mental health professionals and we should take advantage of that.
Prevention       While it is clear in the research that school psychologists generally have
Focus            time for such activities only in districts with low ratios, consultation and
                 prevention activities may be the only ways to reach the larger numbers of
                 children in districts where the ratio is high.
                 One hour a week for prevention will reach more children in one year than
                 ten years of evaluation. It is the most cost effective service we provide.
                 An emphasis on systematic change is critical: To place greater emphasis on
                 preventive approaches in classrooms, schools, families, and communities.
                 I think that school psychologists could help prepare individuals before they
                 become parents about the demands of parenthood and how to meet the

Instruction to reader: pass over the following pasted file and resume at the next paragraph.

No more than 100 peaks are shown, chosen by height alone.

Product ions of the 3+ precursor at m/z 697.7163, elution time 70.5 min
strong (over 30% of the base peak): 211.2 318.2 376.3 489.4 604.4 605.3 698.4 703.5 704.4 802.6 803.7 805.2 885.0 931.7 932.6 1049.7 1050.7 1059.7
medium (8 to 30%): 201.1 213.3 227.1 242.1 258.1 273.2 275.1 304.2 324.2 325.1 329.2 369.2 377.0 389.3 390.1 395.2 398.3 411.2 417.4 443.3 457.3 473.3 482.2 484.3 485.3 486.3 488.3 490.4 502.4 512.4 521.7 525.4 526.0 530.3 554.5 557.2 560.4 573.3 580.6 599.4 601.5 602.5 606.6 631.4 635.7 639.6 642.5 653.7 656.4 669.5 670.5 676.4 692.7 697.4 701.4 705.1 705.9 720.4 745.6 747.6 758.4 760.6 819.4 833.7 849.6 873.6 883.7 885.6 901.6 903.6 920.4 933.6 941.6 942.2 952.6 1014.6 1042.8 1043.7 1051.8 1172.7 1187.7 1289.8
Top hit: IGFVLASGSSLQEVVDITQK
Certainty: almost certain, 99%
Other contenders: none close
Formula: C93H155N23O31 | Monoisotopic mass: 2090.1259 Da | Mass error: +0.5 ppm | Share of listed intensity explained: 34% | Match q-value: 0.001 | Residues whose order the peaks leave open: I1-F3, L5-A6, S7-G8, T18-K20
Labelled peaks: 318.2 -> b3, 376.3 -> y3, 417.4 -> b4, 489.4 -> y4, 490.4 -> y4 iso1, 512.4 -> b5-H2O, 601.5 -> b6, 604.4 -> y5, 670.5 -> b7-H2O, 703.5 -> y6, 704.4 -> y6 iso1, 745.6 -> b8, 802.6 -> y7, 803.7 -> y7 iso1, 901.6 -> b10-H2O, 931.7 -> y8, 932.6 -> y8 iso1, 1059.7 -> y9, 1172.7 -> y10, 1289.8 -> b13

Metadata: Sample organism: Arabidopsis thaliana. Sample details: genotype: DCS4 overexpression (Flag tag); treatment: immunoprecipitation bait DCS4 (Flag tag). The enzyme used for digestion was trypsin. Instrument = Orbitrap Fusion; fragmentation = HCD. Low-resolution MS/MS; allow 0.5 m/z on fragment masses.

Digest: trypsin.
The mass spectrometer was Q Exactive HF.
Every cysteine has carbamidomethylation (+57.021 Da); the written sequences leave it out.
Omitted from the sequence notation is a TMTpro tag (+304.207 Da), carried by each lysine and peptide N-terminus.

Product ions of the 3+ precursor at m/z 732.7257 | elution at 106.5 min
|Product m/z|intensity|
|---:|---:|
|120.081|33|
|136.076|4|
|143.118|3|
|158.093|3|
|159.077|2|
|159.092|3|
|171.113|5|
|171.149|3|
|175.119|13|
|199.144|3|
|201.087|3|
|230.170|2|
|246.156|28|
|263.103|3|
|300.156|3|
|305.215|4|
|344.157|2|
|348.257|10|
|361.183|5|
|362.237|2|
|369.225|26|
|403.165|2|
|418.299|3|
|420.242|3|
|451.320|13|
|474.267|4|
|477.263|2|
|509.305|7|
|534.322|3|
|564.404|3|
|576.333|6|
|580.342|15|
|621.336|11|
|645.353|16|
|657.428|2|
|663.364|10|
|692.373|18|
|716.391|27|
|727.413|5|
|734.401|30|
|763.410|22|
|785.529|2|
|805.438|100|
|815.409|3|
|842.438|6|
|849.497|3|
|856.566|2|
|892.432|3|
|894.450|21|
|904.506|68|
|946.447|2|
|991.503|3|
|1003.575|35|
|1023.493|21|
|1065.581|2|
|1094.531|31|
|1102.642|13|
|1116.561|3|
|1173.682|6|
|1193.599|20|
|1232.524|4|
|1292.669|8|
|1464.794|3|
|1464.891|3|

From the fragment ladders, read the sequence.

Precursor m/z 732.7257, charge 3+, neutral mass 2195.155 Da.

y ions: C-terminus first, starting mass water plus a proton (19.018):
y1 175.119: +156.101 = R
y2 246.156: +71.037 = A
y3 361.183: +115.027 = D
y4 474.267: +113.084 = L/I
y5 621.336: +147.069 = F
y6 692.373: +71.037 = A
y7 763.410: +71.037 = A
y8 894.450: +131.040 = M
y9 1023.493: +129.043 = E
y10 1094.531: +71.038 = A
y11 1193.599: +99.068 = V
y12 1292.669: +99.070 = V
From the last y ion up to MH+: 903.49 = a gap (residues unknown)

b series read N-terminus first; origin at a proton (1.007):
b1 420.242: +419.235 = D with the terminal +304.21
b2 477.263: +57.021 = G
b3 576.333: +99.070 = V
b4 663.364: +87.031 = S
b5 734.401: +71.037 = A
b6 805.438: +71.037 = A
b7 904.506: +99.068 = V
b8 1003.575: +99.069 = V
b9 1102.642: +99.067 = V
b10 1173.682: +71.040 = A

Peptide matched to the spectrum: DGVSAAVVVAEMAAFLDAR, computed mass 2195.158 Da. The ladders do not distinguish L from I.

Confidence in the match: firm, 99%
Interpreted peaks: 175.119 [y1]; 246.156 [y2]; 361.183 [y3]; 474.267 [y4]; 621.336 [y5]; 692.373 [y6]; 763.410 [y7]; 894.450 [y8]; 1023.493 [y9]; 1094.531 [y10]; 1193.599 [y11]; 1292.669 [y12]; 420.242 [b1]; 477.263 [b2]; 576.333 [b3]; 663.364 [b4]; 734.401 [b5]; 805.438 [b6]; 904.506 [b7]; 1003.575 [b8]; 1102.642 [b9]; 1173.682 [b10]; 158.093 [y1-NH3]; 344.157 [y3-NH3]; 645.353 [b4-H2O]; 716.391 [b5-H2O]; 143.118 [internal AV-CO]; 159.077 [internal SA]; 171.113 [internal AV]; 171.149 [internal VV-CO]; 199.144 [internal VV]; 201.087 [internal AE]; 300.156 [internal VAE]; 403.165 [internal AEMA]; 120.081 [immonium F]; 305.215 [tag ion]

needs of their developing children. This would be a more proactive, than a
                 reactive approach to helping children.
                 Substitute systems-focused preventive activities for these ineffective and
                 labor-intensive traditional practices to place greater emphasis on preventive
                 approaches in classrooms, schools, families, and communities.
                 Emphasizing and encouraging early intervention through instructional
                 consultation and data based decision-making.